erode and allow the caisson to flood. These problems are what led to the pneumatic
caisson, a variation on the original design where compressed air is injected into the
structure to balance pressure from the water below. In a pneumatic caisson, the air pressure is
maintained equal to or higher than the water pressure at the bottom of the structure so
that seepage and soil instability can be avoided. It works just like when you turn a cup upside
down before putting it under water, except in this case the cup is much bigger, and the
pressures inside can be much higher than normal atmospheric air pressure. This is why workers on underwater foundations
often got “Caisson Disease,” the same decompression sickness that divers get if
they surface too quickly. The use of pneumatic caissons is fairly rare
today because of all the safety issues. In fact, most advances in construction technology
with regard to water have been not toward better dewatering methods, but in how to avoid
dewatering altogether. One of those advancements is the use of drilled
shafts. With special equipment and construction techniques,
you can excavate hole, install steel reinforcement, and fill it with concrete to create extremely
strong foundation system without any dewatering required. Concrete is a lot denser than water, so if
you can do it without much turbulence which can dilute the cement paste and weaken the
final product, concrete placed underwater will cure and harden just as well, if not
better, than if it were conventionally placed. The main way we accomplish this is through
the use of a tremie, a tube through which the concrete is pumped or gravity-fed to the
bottom of the form. The end of the tube stays below the top of
the concrete as it fills the excavation, preventing the water from washing away the aggregate
and diluting the cement. Whether the construction site is on the bottom
of a lake or river, or simply located in the floodplain and only at risk during extreme
weather, engineers and construction contractors put a significant amount of thought and consideration
into the feasibility and costs of managing this water. Of course, this video can only scratch the
surface of a topic that is as varied as the types and locations of construction sites
around the world, but I hope it helps you understand a bit more about how we build infrastructure
around water. Thanks to Hello Fresh for sponsoring this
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100 thoughts on “How are Underwater Structures Built?”

  1. You give a good summary of how without complicating it with too many details. That must be the constant battle in your editing.

  2. if you don't have sponges yet, just drop sand in the shape you want then once it all falls down to the seafloor, cover it in glass, then remove the sand. Done! i use this strategy to build my underwater houses cuz i dont wanna kill an elder guardian to get wet sponge then dry it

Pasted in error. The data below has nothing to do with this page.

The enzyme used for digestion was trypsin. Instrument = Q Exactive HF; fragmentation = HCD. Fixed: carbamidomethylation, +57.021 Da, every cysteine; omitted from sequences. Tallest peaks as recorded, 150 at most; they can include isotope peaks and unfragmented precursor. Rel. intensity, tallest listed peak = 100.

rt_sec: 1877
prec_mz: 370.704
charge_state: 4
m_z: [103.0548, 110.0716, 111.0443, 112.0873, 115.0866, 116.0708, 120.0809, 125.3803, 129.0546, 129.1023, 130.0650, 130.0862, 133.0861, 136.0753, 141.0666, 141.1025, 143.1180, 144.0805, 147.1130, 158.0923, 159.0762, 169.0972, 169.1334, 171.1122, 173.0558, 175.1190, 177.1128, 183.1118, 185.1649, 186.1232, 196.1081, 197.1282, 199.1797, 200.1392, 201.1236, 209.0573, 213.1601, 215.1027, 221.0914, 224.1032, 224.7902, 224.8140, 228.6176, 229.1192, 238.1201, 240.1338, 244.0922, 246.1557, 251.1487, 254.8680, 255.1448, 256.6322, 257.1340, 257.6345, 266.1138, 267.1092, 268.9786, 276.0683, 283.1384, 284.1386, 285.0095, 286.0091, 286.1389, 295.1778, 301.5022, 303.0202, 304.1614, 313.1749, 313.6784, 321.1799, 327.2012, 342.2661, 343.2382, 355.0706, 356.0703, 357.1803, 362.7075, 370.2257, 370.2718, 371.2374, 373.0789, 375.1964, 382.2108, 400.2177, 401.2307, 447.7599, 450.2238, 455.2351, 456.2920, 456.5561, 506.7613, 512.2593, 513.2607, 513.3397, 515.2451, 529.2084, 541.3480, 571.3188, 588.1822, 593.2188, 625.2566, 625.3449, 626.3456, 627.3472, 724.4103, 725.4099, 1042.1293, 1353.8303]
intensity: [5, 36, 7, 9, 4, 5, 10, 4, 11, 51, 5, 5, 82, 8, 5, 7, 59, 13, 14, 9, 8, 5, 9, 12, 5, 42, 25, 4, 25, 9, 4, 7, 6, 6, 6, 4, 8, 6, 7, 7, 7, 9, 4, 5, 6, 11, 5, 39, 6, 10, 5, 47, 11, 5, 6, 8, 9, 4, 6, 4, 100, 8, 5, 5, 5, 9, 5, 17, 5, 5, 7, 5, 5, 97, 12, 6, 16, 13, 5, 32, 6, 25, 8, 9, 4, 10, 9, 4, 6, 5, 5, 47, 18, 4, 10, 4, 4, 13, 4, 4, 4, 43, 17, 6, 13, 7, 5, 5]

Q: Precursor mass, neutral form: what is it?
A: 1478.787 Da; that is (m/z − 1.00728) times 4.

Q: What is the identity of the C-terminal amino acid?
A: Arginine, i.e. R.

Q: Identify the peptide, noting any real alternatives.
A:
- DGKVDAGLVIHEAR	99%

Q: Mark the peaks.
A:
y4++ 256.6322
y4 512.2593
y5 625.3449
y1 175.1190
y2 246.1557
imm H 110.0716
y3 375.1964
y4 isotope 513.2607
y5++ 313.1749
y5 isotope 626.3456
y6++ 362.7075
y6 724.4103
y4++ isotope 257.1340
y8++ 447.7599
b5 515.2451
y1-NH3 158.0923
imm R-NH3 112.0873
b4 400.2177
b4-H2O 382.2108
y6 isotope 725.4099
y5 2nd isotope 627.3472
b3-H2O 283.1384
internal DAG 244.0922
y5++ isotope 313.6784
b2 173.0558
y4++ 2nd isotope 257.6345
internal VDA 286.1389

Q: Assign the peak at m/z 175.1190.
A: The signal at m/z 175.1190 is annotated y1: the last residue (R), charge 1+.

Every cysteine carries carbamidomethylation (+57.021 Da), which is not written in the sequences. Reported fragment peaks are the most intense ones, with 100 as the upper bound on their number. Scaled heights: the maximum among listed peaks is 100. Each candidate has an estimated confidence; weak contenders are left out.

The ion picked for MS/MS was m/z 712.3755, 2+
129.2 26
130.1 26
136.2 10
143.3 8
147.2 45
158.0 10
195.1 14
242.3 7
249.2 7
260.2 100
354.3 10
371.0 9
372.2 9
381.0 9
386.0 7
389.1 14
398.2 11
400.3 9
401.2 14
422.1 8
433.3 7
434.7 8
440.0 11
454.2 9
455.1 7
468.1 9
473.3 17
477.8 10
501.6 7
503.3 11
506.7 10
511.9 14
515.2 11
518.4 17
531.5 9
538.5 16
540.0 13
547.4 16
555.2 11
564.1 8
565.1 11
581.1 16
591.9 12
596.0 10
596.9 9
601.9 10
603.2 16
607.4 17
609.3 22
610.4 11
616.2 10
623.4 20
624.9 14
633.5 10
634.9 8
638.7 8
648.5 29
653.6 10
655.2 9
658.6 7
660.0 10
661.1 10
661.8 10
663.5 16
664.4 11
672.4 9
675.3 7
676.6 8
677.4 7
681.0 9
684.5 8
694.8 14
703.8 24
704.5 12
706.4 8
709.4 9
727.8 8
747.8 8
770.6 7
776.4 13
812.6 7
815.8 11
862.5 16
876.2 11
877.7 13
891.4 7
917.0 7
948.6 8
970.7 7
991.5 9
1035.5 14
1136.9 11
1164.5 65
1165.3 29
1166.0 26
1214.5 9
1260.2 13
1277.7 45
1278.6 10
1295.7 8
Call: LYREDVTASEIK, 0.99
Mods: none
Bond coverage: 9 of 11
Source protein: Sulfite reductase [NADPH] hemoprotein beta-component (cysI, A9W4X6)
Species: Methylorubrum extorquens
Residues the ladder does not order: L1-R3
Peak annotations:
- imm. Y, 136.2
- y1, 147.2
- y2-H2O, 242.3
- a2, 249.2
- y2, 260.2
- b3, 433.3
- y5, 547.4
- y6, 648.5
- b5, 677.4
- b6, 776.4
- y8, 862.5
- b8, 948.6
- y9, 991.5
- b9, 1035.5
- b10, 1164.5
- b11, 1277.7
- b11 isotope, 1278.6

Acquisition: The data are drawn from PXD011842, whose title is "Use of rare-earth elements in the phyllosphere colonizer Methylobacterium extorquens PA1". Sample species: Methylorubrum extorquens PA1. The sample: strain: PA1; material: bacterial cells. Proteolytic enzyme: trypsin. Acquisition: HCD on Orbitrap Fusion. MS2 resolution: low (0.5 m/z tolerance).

3. Seeing your face interspersed throughout the video takes away from the continuity of the topic at hand. It would be better if you popped up at the beginning and end only.

  4. Is there a way where you can take massive flood waters and get them to go into the groundwater faster challenge

  5. So just like that divers swimming to underwater cunstruction iww here in the philippines so many dirty water just like doing now for mrt in the mandaluyong area😂

  6. What the construction companies should do is form an alliance with Posideon, he can easily move the water for them

  7. Very interesting. But, I wish you would do how skyscrapers are made, even to how the steel maker knows what pieces to make for girders, all their various shapes and how to be put together. Thanks!

  8. Really well-presented, great volume, great understandability. I am from the UK so HelloFresh is not an option for me, but it all looks great and American content is fine by me.

  9. Can steel structure be erected as seaport. Is steel structure rated to hold that much weight from the crane and The shipping containers. Is there anything that stops steel from getting rust. Would steel beams coast less than concrete..? Please it would be so kind of you to answer this. But if you do a vedio about it… it would be amazing

  10. Easy.
    1:Get sponge blocks. (Can be difficult due to guardians at ocean momuments.
    3:dry sponges
    3: build structure under water
    4: wall off areas leaving 5-10 blocks between each wall.
    5:confirm sealage
    6: place sponges from top to bottom in each layer until water is gone.
    7: remove interior walls
    8:enjoy underwater building.

  11. Interesting video. Battling and triumphing against the assortment of challenges that exist working sub surface is always interesting and fulfilling.

  12. Everybody knows all you have to do is sump out whatever body of water your in. Atlantic ocean? Sump it out bruh. Easy peasy

  13. You must be able to build a cofferdam in the wet otherwise you'd have to first build another cofferdam. Yep he said that